A Watershed Moment for Conservation in Virginia

Little Stony Creek runs through the property with wide, forested buffers

In 1909, John B. Laing purchased a large property on Big Mountain in Giles County.  Even at that time, he recognized the area was special. He wrote, “There is not any place that I know of that I would get more pleasure in protecting for the future than I would in Little Stony Creek watershed. Mountain streams like that are very scarce and in the future will be more so.”

His great-grandchildren made Mr. Laing’s hope a reality in August by placing a conservation easement on the property; it permanently protects 2,833 acres of forestland. The family worked with the Virginia Department of Forestry (VDOF), the U.S. Forest Service Forest Legacy Program and the New River Land Trust to conserve the property.

Known as the Little Stony Tract, the property helps protect the natural and recreational resources in the area. It is adjacent to the Appalachian Trail, the Mountain Lake wilderness, and the Jefferson National Forest.

Over 19 miles of pristine streams on the property drain into Little Stony Creek, which flows over the Cascades waterfall and then goes to the New River.  The popular Cascades National Recreation Area sees over 35,000 visitors a year. The streams on the property have large buffers of trees, which protect water quality downstream.

The large forest provides habitat for abundant wildlife.  There are rare, threatened and endangered species that live on the property, including 12 species identified by Virginia’s Natural Heritage Program. Rare orchids, ferns and butterflies thrive there, as do many species of birds.

The forestland addresses global concerns related to climate, water and air quality.  The Land Trust used the InForest model to calculate the benefits of the large area of forest: it retains nitrogen, phosphorus and sediment and sequesters hundreds of thousands of tons of carbon dioxide.  The land also removes 200,000 lbs. of pollutants from the atmosphere each year.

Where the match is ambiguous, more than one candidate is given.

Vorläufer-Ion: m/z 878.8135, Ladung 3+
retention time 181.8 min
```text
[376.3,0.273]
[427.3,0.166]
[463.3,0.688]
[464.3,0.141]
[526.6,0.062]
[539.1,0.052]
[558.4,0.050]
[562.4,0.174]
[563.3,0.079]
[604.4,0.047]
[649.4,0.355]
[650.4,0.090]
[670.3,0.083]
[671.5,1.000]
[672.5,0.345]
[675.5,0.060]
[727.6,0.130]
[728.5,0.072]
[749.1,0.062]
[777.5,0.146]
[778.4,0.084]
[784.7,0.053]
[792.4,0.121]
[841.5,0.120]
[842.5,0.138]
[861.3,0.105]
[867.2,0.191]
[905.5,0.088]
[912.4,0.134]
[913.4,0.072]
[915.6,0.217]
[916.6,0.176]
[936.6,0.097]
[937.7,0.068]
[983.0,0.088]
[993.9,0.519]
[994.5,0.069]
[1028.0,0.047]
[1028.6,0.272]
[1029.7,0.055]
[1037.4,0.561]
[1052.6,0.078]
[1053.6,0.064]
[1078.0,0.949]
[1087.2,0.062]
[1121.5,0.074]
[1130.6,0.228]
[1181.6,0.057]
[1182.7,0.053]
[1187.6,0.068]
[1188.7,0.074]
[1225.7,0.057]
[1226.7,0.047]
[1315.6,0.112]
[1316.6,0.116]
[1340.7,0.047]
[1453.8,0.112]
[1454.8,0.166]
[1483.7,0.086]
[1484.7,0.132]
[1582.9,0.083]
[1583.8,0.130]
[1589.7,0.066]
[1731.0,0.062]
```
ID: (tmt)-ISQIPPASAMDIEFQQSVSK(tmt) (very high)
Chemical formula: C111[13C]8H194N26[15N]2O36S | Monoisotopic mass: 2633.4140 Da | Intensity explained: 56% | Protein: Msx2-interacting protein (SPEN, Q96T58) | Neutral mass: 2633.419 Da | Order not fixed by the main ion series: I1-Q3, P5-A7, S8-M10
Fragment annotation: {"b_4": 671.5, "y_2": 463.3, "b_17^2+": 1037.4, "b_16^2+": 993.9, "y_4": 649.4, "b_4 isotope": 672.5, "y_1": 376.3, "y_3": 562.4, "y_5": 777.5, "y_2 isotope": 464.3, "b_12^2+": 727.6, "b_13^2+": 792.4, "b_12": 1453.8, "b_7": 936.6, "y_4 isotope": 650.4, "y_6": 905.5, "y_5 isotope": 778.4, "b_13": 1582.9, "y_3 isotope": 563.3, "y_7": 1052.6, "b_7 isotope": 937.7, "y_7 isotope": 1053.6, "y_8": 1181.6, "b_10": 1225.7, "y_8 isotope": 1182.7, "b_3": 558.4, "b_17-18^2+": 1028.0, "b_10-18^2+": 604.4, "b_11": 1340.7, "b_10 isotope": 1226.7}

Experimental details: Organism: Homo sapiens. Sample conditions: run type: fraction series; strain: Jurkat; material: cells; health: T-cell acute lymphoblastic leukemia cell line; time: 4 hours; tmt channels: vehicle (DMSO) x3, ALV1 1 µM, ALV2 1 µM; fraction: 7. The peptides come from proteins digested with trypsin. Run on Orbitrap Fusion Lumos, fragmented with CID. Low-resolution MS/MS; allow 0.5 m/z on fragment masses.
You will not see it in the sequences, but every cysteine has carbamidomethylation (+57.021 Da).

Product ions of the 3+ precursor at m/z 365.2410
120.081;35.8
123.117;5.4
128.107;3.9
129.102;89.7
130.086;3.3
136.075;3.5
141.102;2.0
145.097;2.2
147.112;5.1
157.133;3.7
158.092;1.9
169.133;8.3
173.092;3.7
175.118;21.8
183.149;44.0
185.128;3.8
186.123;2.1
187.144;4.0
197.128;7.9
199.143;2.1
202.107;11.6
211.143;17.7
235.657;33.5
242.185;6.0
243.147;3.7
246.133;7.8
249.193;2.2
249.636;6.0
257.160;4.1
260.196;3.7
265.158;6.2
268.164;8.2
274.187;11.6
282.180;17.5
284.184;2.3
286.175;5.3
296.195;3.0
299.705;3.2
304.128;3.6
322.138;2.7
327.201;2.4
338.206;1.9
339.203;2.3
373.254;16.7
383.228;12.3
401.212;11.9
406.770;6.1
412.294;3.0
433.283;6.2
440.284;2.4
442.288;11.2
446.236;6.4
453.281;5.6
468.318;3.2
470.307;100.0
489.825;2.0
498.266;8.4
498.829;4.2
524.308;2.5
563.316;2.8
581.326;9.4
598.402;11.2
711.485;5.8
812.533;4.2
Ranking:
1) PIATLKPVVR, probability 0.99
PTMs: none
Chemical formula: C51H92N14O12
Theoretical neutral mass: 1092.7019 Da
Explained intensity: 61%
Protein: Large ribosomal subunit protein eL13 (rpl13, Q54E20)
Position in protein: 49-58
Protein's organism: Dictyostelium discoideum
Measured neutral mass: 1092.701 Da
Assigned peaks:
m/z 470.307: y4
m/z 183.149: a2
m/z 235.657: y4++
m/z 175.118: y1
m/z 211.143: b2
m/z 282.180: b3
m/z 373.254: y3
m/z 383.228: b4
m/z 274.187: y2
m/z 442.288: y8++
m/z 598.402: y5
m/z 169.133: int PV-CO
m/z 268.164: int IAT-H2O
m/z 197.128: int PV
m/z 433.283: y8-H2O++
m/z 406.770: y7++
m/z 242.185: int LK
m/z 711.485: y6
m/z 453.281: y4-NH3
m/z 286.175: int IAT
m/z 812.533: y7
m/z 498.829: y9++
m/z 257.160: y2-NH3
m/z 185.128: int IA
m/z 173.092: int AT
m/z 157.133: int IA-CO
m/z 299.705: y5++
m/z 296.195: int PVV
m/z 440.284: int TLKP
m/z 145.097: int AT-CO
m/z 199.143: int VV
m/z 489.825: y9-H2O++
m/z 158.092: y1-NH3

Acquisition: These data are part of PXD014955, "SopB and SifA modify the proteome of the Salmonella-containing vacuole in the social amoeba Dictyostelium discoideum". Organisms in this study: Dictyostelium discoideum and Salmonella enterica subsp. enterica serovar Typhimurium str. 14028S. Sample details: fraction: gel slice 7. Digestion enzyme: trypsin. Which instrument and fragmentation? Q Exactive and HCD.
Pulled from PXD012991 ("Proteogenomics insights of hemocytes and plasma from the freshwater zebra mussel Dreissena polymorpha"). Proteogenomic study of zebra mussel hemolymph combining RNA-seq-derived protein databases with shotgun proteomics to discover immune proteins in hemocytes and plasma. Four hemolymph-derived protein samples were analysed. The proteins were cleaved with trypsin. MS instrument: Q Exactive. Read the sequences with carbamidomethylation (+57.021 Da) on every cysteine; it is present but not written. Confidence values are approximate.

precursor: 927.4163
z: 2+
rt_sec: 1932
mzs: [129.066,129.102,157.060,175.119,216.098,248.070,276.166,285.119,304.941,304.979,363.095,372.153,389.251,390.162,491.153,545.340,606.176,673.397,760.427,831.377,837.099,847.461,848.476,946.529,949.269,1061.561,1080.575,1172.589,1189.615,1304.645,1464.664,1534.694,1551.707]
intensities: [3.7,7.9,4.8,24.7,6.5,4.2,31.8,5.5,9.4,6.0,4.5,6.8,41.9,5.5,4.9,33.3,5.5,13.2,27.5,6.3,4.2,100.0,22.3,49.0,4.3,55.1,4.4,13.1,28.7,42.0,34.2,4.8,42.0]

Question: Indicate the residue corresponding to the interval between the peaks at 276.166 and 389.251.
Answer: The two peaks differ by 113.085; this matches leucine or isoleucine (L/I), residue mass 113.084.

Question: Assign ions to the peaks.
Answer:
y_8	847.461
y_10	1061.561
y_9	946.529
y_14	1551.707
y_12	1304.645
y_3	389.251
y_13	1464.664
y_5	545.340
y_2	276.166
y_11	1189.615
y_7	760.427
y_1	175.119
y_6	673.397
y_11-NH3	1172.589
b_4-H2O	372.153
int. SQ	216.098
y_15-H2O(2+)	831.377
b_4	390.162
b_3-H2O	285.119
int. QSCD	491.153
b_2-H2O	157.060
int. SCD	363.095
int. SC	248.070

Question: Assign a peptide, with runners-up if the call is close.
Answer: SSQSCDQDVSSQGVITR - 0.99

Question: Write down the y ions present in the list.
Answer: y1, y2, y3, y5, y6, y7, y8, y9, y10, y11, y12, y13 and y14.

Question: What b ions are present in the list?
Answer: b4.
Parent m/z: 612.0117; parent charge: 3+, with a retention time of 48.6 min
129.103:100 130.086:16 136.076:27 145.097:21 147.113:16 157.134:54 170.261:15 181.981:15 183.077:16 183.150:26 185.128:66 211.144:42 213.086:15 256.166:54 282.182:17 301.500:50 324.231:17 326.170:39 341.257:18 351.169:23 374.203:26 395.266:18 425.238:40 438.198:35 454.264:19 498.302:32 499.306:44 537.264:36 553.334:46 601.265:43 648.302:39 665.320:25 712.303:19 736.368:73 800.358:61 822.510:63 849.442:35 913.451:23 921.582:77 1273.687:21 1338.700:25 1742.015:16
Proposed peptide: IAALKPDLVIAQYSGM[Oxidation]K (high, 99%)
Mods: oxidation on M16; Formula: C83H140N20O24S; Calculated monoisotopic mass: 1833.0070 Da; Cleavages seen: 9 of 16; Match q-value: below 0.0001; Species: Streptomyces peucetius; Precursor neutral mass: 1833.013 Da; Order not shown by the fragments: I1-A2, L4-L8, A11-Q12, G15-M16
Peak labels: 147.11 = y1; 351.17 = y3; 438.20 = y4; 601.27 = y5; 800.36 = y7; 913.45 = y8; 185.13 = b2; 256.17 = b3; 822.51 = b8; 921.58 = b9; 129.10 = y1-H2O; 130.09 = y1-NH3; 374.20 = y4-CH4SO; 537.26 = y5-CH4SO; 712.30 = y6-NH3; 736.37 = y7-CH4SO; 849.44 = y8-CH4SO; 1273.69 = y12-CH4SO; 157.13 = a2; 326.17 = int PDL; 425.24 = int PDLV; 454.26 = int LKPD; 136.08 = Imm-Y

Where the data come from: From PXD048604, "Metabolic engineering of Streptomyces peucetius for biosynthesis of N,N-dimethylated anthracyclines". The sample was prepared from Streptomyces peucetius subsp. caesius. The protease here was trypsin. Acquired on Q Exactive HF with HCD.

Conservation of the property took over 5 years. In 2012, the New River Land Trust created a conservation prioritization model for the region. The model identified the Little Stony tract to be one of the most important in Giles from a conservation standpoint.

The Land Trust reached out to the landowners and met with primary owner Charles Dorsey in 2013.  John Eustis, Executive Director of the Land Trust, advised Mr. Dorsey that a Forest Legacy grant, a national program funded by the Land and Water Conservation Fund, would be the best program for conserving the property.

The Land Trust served as the applicant for the highly competitive nationwide grant process. It took a lot of preparation and two attempts, and the project received funding in 2017. Protection of this incredible property is testament to the family’s conservation ethic and love for their land,” John Eustis said.

“This conservation easement not only protects this beautiful landscape and all of the natural resource values that are present but it also preserves the land stewardship ethic that this family has demonstrated through their wise management of the forest and other resources. Judge Dorsey and his family’s generosity will benefit generations of Virginians to come,” said State Forester Rob Farrell.